Is it possible that an insect makes a musical instrument? Incredibly, the answer is yes. The Didjeridu is a wind instrument made from a Eucalyptus branch hollowed out by termites. The hollowed-out branch is the beginning of a wind instrument. The didjeridu is native to the Aborigines of northern Australia, where it has been played and used in their ceremonies for 1,500 years.
There are approximately 40 different Aboriginal names for the didjeridu, such as yidaki and yirdaki. Non-Aborigines typically call the instrument a didjeridu, but spell it in many different ways, such as didgeridoo, didgeridu and didjeridoo. Some anthropologists have even called it a drone trumpet because of its soft, melodic low tones.
Didjeridu harvesters go into the woods and tap on branches to find those that have been hollowed out by white termites. The artist who will design and paint the didjeridu first removes the bark and scrapes or chisels the ends to improve the sound. Beeswax is used to cover the mouthpiece so that the players do not get splinters.
The traditional colors used to paint the didjeridu are yellow, black, red, brown, white, green, tan and reddish brown. Traditional designs vary by tribe, but they typically include paintings of native animals, insects, plants, dots, cross-hatching and stripes. Didjeridu-like instruments are made today throughout the world with many different kinds of materials, such as agave cactus, bamboo, PVC pipe, yucca, clay, cans, and glass.
The didjeridu is played using circular breathing, a way of breathing in which the musician continuously breathes in through the nose and out through the mouth at the same time. Players imitate the sounds of nature and the rhythms of the land around them, such as animal calls and cries, insects buzzing, bird wings flapping and heartbeats thumping. Aboriginal players make the sounds of many of the animals native to the Australian bush, such as the dingo, the kangaroo, the kookaburra, and the emu. A didjeridu can imitate the blowfly, cricket, crocodile, bullfrog, cave crow, bush pigeon, raven, dog, lizard, and the famous “Australian Elephant.”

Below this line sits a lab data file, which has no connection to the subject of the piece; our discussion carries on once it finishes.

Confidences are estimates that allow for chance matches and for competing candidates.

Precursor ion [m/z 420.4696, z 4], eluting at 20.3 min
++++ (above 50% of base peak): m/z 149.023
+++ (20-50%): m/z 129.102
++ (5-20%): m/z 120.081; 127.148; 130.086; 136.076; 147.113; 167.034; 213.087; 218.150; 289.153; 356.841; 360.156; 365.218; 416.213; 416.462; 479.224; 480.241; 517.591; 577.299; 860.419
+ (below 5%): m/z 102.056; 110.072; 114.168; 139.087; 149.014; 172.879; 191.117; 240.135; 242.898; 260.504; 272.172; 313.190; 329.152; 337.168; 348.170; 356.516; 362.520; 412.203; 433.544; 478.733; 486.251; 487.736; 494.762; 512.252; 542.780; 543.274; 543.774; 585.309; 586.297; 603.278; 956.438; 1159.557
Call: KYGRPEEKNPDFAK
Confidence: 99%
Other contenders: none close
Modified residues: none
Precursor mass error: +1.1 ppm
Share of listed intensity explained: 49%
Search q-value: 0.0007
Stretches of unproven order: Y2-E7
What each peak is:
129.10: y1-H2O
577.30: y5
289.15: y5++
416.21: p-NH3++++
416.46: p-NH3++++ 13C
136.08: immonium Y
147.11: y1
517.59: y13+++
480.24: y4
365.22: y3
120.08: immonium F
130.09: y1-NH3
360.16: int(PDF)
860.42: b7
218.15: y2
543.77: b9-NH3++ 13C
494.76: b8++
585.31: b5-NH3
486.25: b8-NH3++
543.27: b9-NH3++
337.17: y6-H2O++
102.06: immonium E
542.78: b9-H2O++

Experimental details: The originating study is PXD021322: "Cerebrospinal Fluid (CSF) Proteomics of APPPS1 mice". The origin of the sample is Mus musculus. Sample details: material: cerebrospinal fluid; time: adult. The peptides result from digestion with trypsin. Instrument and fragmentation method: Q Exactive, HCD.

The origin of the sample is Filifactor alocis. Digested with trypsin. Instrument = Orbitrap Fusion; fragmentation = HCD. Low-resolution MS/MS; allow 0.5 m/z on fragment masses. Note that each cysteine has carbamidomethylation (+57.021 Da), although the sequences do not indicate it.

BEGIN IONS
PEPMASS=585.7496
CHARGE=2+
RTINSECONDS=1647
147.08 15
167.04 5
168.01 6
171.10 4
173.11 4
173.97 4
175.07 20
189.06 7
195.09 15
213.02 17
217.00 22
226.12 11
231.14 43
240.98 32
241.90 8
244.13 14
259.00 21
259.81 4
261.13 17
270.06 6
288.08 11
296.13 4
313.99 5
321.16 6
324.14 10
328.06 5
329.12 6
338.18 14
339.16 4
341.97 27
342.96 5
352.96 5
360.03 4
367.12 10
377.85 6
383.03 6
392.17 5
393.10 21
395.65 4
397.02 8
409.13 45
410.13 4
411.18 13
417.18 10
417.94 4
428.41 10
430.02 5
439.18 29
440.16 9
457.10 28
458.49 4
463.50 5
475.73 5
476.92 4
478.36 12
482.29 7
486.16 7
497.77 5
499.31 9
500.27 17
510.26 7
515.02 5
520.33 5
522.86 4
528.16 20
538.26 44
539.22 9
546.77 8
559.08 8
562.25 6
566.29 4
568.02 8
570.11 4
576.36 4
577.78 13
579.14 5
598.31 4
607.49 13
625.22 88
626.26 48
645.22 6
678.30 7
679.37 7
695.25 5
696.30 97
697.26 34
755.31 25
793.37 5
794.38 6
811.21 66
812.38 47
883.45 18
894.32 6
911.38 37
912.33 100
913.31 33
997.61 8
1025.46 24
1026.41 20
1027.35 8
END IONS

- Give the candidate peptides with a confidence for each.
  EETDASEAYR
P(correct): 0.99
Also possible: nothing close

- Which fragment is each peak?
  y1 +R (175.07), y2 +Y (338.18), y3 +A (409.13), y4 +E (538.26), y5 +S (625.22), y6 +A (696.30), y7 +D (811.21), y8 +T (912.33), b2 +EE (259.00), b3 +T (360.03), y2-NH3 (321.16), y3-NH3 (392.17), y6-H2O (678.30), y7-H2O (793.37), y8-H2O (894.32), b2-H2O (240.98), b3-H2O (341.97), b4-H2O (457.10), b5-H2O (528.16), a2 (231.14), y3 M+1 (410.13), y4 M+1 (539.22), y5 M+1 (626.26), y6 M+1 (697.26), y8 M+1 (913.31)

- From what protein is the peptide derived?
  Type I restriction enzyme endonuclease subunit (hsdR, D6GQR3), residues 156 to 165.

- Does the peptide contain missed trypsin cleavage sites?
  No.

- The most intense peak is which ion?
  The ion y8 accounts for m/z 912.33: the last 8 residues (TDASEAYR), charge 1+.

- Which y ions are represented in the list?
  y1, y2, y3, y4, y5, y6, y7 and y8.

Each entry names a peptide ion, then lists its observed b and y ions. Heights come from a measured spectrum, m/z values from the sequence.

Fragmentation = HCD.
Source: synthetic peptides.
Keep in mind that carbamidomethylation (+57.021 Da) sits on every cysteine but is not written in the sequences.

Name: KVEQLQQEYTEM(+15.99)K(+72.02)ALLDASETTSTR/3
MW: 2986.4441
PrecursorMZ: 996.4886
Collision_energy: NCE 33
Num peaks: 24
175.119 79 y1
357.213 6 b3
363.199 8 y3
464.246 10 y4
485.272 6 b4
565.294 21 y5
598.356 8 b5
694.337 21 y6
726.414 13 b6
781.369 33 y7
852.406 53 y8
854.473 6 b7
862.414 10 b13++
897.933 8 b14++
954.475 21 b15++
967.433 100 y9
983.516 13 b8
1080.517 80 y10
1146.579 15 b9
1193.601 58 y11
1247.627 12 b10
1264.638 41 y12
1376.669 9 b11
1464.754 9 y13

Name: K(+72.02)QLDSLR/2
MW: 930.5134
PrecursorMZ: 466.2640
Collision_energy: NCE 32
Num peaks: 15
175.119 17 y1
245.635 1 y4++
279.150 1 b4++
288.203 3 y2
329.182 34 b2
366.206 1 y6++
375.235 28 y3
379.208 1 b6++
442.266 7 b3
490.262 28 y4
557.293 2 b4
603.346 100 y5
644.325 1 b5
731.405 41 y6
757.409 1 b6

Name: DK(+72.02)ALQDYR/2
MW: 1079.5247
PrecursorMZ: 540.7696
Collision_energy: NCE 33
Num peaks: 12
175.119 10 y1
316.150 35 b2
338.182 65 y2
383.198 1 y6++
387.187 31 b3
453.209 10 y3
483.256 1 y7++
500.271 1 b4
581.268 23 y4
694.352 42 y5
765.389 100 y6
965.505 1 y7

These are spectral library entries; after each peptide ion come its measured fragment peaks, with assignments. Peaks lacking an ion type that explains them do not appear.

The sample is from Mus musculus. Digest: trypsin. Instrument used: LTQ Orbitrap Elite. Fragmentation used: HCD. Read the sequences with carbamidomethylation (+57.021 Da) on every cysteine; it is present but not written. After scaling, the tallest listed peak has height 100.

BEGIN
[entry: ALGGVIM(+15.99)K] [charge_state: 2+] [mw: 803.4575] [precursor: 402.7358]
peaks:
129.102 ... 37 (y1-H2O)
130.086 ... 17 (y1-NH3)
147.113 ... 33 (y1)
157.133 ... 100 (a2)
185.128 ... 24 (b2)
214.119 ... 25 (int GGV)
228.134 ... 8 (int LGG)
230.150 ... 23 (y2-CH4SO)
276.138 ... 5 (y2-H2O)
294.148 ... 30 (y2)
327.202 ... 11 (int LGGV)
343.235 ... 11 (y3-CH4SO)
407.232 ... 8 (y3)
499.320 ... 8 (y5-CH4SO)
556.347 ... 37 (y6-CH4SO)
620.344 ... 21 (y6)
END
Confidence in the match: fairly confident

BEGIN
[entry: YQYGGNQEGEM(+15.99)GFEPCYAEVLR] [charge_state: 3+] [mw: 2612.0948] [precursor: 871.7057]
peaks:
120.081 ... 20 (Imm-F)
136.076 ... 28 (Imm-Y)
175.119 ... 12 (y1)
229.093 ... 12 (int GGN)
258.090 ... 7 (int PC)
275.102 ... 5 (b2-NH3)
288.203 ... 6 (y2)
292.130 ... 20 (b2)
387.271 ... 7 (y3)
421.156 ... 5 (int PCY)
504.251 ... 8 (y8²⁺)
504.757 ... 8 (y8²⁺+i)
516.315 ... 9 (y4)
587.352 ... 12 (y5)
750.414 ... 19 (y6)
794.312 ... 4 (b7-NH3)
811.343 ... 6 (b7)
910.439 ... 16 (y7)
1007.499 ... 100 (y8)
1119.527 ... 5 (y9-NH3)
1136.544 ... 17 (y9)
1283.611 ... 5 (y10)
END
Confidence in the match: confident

Some Aborigines tell the story of sugarbags, or small Australian bees, humming in a hollow log, which led them to the didjeridu. Others say that the sounds of the bees makes them think someone is playing the didjeridu.
Although young girls are allowed to play the didjeridu for fun, they are still forbidden to play in ritual ceremonies and funerals. Aborigines do not like foreigners playing the didjeridu, but many people throughout the world now play it in both traditional and new creative ways.
Josh Siegel is a student in the Thornton Jr. High School Honors Academy. He is a very good didjeridu player and is one of the few adolescents who play the didjeridu in the San Francisco Bay Area. His didjeridu teacher is the famous Stephen Kent, who is a professional at this instrument and plays didjeridu concerts around the world. Josh got interested in the didjeridu when the Australia exhibit opened at the San Francisco Zoo in 1993.
Josh learned to play the didjeridu by first blowing through a straw into a cup of water. This experience taught him to circular breathe. Next he used a PVC pipe as a didjeridu, which taught him breath control. Then Josh graduated to a “real” didjeridu. He may go to Australia, where he will be taught by the man who made his didjeridu, Djalu Gurruwiwi. Josh has been playing the didjeridu for almost four years and plans on continuing for a long time.
Neuenfeldt, Karl. The Didjeridu From Arnhem Land to Internet. Sydney: John Libby and Perfect Beat, 1997
Special thanks to Stephen Kent and Fred Tietjen for their excellent didjeridu knowledge and their critical review of our page.